The Administration recently announced that it is drafting a new executive order on immigration policy to be issued soon, following court action that suspended implementation of the president’s prior executive order. To stay up-to-date on the latest news on the artist visa process, visit www.artistsfromabroad.org.
Update on Travel Ban
On February 9, 2017, a federal appeals court denied the request by the Department of Justice to reinstate the travel ban for individuals using passports from Iran, Iraq, Libya, Somalia, Sudan, Syria, and Yemen. The American Immigration Lawyers Association reported that on February 3, 2017, the United States District Court for the Western District of Washington issued a temporary restraining order on a nationwide basis related to the Executive Order. See Artists from Abroad for more information.
News on Travel Ban from Artists from Abroad
Artists from Abroad shares this update on President Trump’s recent executive order that affects screening, visa issuance, and admissions procedures for individuals from Iran, Iraq, Libya, Somalia, Sudan, Syria, and Yemen.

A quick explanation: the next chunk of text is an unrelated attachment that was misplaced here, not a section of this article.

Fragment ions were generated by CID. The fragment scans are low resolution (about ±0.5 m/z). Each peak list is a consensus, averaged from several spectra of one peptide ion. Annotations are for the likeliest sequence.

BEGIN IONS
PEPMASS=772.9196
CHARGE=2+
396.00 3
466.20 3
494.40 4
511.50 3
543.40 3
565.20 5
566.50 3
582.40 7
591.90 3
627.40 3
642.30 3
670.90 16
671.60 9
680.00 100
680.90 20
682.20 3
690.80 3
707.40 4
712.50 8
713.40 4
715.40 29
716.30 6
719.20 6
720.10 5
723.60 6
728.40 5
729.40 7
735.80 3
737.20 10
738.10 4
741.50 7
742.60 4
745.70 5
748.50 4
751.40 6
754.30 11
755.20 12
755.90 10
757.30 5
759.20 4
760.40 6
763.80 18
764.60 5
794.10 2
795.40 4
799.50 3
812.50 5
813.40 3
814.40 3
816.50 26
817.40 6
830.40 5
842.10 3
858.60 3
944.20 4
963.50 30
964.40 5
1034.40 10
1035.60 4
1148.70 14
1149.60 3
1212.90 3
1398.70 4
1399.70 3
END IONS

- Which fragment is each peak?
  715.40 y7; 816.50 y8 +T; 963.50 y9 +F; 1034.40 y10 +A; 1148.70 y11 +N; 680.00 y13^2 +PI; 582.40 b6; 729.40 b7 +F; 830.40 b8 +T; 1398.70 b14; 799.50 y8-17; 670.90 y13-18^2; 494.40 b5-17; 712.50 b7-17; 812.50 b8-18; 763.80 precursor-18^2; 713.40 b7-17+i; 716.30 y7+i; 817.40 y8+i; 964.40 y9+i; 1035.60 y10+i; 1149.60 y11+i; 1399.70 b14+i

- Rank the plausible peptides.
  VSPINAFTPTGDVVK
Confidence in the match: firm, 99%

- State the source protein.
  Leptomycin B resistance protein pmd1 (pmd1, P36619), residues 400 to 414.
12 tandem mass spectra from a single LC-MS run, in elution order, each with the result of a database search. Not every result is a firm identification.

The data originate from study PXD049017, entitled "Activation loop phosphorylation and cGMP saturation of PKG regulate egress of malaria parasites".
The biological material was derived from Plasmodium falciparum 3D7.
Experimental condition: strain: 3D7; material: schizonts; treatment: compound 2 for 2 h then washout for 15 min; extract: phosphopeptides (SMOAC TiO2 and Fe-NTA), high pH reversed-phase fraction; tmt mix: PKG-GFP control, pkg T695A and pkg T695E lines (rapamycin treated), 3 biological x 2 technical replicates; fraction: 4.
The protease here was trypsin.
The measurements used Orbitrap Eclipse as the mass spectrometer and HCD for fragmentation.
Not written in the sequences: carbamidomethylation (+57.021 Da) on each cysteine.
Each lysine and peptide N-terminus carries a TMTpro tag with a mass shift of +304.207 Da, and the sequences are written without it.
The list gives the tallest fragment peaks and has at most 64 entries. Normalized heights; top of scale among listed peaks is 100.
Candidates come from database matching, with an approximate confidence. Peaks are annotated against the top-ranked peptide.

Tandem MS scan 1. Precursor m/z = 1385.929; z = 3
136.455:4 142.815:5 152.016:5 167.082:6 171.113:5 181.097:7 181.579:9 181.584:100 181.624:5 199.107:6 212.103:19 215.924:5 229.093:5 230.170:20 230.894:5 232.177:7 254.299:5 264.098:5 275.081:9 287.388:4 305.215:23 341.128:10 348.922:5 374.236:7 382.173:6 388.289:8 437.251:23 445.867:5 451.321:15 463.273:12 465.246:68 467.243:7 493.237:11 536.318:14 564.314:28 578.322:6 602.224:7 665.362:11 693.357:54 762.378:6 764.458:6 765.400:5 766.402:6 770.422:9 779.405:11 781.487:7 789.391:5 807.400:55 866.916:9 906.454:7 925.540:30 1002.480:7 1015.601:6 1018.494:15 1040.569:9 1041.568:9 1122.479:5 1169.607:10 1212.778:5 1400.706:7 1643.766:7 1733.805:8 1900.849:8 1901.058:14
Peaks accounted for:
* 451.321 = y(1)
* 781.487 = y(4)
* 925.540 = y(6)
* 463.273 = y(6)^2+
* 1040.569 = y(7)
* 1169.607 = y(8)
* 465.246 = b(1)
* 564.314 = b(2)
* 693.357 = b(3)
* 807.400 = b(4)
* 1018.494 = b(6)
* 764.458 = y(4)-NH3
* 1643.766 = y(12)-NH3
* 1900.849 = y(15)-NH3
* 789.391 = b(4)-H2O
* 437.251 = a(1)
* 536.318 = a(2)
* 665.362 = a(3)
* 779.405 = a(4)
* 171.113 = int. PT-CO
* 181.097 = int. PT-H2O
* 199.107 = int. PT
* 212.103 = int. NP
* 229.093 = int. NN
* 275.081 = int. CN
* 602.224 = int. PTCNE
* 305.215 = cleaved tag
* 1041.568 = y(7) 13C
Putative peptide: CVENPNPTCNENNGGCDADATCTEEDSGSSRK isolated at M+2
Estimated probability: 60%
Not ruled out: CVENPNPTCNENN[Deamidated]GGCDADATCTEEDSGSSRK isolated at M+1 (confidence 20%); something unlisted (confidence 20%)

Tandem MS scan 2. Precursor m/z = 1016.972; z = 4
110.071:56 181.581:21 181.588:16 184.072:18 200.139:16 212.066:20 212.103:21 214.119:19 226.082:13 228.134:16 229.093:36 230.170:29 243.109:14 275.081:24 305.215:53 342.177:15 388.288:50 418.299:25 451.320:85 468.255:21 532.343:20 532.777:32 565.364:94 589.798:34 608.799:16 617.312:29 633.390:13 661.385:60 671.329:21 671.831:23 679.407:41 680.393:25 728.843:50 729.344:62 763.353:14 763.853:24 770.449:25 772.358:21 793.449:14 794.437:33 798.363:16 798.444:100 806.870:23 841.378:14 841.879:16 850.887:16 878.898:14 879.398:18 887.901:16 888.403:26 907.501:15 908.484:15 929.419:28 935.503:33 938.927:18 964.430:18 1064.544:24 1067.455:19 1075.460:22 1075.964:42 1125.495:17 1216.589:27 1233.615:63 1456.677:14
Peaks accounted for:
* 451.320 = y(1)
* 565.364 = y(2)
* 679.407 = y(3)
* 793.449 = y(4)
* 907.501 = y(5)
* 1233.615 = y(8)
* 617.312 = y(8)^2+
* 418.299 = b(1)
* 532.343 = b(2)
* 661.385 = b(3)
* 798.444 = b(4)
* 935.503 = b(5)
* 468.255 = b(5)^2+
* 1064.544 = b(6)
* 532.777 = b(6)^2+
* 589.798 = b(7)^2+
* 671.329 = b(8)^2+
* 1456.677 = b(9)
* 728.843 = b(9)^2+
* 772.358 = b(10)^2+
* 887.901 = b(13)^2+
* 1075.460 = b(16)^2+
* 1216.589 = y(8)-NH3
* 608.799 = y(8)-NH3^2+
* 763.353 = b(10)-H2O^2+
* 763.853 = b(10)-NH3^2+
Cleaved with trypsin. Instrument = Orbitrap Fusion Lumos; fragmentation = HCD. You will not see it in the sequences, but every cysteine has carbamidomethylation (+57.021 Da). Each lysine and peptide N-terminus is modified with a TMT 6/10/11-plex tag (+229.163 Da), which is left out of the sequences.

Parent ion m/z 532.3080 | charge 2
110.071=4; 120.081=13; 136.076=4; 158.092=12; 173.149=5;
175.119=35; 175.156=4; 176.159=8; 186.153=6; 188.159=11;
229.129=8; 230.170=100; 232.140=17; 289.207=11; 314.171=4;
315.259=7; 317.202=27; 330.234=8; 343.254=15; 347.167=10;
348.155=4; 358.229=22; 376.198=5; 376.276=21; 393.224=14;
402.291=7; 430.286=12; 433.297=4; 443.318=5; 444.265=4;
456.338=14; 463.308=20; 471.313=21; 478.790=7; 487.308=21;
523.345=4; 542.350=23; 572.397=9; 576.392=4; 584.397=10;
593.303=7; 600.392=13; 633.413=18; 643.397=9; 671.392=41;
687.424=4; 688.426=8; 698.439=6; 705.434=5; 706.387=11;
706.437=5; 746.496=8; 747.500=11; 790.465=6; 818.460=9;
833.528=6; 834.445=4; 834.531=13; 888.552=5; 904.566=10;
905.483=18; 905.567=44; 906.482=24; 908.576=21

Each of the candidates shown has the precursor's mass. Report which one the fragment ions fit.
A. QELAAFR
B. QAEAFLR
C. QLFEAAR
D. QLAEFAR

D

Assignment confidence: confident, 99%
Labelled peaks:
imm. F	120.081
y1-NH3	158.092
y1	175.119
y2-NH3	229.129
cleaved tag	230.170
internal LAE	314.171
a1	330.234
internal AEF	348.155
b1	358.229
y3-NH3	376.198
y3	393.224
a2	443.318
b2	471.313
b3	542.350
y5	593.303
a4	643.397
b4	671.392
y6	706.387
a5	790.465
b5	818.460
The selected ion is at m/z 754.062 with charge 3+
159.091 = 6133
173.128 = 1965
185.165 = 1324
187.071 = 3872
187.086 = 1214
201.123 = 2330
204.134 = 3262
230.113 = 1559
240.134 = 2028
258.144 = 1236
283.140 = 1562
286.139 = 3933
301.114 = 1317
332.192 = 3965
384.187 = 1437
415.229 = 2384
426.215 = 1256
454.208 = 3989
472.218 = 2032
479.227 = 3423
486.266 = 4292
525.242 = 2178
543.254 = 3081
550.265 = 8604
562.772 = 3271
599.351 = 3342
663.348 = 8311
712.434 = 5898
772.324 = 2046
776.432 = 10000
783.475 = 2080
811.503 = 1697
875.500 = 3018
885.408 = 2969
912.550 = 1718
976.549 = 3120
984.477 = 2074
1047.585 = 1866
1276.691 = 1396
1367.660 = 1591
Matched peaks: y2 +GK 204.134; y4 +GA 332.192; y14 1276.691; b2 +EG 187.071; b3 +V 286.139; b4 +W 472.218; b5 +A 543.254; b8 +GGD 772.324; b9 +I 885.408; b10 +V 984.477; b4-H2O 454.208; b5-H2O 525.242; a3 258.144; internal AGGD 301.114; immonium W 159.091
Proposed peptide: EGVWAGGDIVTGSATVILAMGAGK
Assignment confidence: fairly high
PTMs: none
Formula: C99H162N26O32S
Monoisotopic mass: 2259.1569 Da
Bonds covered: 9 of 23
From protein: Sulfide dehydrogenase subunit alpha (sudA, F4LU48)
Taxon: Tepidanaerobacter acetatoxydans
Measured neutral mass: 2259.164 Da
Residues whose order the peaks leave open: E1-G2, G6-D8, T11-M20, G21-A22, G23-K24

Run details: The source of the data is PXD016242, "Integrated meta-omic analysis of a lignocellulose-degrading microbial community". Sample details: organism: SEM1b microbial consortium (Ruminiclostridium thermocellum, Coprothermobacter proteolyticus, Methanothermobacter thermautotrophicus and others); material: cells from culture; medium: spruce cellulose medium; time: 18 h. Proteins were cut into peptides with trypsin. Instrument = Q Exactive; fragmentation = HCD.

“On January 27, 2017, President Trump signed an Executive Order that immediately affects screening, visa issuance and admissions procedures for individuals from Iran, Iraq, Libya, Somalia, Sudan, Syria, and Yemen. This order applies to anyone who holds a passport from any of these 7 designated countries, including dual citizens with passports from both a designated and a non-designated country. Those dual nationals holding U.S. citizenship remain able to re-enter the U.S., but they should expect additional scrutiny and delay on entry. Similarly, the Executive Order does NOT apply to people who merely traveled to designated countries, though travel to those countries also may cause additional questioning and delay on entry into the U.S. (more).
USCIS Proposes Fee Increase
U.S. Citizenship & Immigration Services (USCIS) is considering an increase to the filing fee for an I-29 petition for O or P artists visas, making it more costly to apply for the required visas for foreign guest artists. The current fee is $325 and the proposed fee is $425. This proposed increase does not affect the Premium Processing Service fee.
The Performing Arts Visa Working Group, of which PAA is a member, submitted comments to USCIS opposing the steep fee increase and asking for improvements to the O and P visa process such as reduced processing times for petitions and improved reliability and consistency with petition adjudication. You can read the complete comments here.
Visa Policy Alert: ARTS Act Reintroduced in the Senate!
On Monday, February 8, the Arts Require Timely Service (ARTS) Act was reintroduced in the Senate by Sen. Orrin Hatch (R-UT) and Sen. Patrick Leahy (D-VT). The bill (S. 2510) would improve opportunities for international cultural activity by ensuring that U.S. Citizenship and Immigration Service (USCIS) processes artist visas within a reasonable timeframe.